|Reflection is a process for looking back and integrating new knowledge. Reflections need to occur throughout the building blocks of constructivism and include teacher-led student-driven and teacher reflections. We need to encourage students to stop throughout the learning process and think about their learning. Teachers need to model the reflective process to encourage students to think openly, critically and creatively.|
Techniques for Reflections
Closing Circle – A quick way to circle around a classroom and ask each student to share one thing they now know about a topic or a connection that they made that will help them to remember or how this new knowledge can be applied in real life.
Exit Cards – An easy 5 minute activity to check student knowledge before, during and after a lesson or complete unit of study. Students respond to 3 questions posed by the teacher. Teachers can quickly read the responses and plan necessary instruction.
Learning Logs – Short, ungraded and unedited, reflective writing in learning logs is a venue to promote genuine consideration of learning activities.
Reflective Journals – Journals can be used to allow students to reflect on their own learning. They can be open-ended or the teacher can provide guiding, reflective questions for the students to respond to. These provide insight on how the students are synthesizing their learning but it also helps the students to make connections and better understand how they learn.
Rubrics – Students take time to self-evaluate and peer-evaluate using the rubric that was given or created at the beginning of the learning process. By doing this, students will understand what areas they were very strong in and what areas to improve for next time.
Write a Letter – The students write a letter to themselves or to the subject they are studying. This makes the students think of connections in a very personal way. Students enjoy sharing these letters and learn from listening to other ideas.
By using a variety of ways to show what they know, such as projects, metaphors or graphic organizers, students are allowed to come to closure on some idea, to develop it and to further their imagination to find understanding. Understanding is taking bits of knowledge in all different curriculum and life experiences and applying this new knowledge. When students apply new knowledge, connections are made and learning is meaningful and relevant. Application is a higher order thinking skill that is critical for true learning to occur.
Possible Student Exhibits
Analogies – Students compare a topic or unit of study to an inanimate object such as comparing something known to the unknown or some inanimate object to the topic.
Blogs – Blogs, short for weblogs, are online journals or diaries that have become popular since the mid 1990’s. Bloggers post personal opinions, random thoughts, connections and real life stories to interact with others via the Web! Weblinks and photos can also be added to the blog. A learner may choose to have their own blog to record their learning on a specific topic. A group of learners could choose to share a blog and read, write, challenge, debate, validate and build shared knowledge as a group. Check out Blogger.com to set up your own personal or professional blog – develop your digital voice and model for your students.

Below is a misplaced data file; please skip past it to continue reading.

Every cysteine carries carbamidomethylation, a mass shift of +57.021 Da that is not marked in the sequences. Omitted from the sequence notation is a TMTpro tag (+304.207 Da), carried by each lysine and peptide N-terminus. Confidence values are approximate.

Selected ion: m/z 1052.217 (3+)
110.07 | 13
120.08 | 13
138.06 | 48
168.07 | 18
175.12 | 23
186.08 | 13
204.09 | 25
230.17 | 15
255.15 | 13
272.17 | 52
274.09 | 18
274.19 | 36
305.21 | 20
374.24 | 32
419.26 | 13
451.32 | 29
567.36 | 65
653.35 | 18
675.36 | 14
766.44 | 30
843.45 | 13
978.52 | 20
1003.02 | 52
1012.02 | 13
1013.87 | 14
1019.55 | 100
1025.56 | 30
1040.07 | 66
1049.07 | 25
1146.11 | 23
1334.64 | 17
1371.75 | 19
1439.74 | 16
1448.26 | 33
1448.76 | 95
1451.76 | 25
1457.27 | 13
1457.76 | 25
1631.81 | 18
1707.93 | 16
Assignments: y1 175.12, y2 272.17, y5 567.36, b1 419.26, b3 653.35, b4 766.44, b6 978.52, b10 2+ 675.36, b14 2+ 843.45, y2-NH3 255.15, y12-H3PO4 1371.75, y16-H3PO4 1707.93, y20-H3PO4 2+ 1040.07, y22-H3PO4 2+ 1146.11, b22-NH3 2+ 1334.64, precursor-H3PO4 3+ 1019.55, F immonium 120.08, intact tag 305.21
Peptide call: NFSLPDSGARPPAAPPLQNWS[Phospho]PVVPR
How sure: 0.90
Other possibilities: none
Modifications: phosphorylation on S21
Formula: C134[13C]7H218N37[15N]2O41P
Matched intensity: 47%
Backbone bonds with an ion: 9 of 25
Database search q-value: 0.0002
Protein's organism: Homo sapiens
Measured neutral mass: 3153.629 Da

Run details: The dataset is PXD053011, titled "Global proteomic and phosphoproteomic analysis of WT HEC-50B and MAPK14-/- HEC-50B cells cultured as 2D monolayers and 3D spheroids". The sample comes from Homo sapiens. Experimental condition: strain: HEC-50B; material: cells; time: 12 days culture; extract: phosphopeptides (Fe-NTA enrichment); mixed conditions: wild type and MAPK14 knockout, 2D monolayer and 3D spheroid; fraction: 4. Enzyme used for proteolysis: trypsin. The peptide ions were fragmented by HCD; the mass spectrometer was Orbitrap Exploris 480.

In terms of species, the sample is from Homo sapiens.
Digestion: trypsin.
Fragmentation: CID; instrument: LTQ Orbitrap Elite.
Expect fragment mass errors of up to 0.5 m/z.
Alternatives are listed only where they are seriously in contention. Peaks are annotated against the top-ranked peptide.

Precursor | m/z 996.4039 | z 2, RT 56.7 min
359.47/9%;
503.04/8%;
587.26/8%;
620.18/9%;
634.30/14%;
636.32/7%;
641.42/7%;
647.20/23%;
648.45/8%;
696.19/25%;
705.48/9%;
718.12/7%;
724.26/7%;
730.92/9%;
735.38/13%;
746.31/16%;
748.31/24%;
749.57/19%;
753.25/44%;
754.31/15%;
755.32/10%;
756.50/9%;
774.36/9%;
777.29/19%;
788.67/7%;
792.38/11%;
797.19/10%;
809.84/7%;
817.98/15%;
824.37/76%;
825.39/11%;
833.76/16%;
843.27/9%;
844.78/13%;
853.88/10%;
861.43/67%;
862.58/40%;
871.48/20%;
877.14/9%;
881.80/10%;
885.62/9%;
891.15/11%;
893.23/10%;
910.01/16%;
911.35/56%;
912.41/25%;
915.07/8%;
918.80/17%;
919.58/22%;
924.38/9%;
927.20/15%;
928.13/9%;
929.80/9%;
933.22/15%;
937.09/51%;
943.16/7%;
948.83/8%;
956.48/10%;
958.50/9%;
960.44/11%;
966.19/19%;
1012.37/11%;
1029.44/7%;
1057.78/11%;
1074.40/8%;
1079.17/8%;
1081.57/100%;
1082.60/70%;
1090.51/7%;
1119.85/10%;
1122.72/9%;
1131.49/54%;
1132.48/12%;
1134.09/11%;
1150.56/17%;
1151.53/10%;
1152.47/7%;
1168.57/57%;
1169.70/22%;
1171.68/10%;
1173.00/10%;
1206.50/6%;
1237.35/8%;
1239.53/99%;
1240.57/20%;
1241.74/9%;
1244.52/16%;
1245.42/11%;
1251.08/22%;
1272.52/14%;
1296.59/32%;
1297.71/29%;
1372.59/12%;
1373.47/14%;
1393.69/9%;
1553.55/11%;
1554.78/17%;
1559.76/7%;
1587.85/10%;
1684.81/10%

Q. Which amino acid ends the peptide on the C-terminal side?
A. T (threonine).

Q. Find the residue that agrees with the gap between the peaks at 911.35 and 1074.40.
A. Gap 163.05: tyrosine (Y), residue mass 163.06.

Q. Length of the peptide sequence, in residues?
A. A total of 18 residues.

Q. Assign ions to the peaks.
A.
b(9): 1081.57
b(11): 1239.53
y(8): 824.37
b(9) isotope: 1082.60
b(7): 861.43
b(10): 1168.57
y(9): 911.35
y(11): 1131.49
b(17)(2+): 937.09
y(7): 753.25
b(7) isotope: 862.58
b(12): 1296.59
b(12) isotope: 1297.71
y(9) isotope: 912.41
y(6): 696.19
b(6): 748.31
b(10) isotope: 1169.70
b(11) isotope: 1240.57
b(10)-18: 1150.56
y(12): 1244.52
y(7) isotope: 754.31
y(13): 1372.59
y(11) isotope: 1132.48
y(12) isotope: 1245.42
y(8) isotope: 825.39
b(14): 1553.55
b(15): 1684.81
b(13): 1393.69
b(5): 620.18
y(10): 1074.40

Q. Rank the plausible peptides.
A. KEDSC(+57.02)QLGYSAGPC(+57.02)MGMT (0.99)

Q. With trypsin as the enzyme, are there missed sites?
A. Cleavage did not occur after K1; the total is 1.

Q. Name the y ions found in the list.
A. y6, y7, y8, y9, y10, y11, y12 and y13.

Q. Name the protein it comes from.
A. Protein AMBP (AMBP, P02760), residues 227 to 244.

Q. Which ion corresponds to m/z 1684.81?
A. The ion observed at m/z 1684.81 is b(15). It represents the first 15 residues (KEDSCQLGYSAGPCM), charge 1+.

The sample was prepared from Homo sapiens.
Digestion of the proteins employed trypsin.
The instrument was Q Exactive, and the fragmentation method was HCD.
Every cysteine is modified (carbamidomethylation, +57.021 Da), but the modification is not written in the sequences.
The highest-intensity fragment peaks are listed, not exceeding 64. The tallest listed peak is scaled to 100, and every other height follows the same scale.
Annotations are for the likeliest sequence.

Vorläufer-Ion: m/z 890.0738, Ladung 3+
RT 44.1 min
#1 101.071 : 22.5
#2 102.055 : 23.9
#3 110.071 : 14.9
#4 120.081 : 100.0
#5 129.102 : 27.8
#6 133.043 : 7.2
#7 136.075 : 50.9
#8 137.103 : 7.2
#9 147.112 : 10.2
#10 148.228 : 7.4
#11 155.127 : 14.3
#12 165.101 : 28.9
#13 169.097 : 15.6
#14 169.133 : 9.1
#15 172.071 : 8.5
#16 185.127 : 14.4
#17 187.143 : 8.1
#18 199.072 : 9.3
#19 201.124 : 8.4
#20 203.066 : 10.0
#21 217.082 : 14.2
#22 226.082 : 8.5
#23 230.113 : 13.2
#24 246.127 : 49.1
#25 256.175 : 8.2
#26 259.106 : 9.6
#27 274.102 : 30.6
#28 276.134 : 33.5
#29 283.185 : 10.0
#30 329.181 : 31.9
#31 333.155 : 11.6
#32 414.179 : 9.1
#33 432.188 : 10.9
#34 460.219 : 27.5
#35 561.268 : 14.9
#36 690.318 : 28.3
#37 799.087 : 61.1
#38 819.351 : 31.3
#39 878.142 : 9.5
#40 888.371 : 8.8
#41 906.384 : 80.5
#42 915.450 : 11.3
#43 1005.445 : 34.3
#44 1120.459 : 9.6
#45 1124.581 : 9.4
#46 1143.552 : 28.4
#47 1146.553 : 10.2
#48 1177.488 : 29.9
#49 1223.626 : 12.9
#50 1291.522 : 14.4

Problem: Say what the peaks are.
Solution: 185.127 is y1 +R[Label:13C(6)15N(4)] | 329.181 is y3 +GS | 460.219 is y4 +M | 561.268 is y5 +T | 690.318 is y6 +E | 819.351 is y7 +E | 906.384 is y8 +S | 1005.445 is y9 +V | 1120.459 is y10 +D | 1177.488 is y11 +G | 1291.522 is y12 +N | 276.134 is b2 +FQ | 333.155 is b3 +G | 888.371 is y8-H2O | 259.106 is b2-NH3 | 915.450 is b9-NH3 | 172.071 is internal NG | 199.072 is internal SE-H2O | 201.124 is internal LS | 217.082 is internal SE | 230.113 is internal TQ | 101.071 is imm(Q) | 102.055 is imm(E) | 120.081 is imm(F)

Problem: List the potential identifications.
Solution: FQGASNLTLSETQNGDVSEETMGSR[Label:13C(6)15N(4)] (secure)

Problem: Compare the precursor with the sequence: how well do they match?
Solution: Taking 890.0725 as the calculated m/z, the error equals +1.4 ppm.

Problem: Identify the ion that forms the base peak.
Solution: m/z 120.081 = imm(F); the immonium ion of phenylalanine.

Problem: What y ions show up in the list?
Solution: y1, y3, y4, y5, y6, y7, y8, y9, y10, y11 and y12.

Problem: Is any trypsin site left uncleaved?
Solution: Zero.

Collage – Students cut out or draw pictures to represent a specific topic. To evaluate the level of understanding, students write an explanation or discuss in small groups the significance of the pictures and why they are representative of the topic. This technique encourages students to make connections, to create a visual representation and to then explain or exhibit their understanding.
Celebration of Learning – A demonstration where students have the opportunity to share their expertise in several subject areas with other students, teachers and parents.
Graphic Organizers – Graphic organizers, also known as mind maps, are instructional tools used to illustrate prior knowledge.
Portfolios – A portfolio is a representative collection of an individual student’s work. A student portfolio is generally composed of best work to date and a few “works in progress” that demonstrate the process. Students show their knowledge, skills and abilities in a variety of different ways that are not dependent upon traditional media such as exams and essays. Multiple Intelligences Portfolios are an effective way for students to understand not how smart they are but how they are smart.
Project-Based Learning– Students create projects by investigating and making connections from the topic or unit of study to real life situations. Multimedia is one effective tool for students to design their projects.
T-charts – A simple t is drawn and students jot down information relating to a topic in two different columns.
Venn-Diagram – A graphic organizer that is made with 2 intersecting circles and is used to compare and contrast. Using this tool, students identify what is different about 2 topics and identify the overlap between the two topics in the shared shared area.
The Power of Self-Esteem:
Build It and They Will Flourish
The term “self-esteem,” long the centerpiece of most discussions concerning the emotional well being of young adolescents, has taken a beating lately.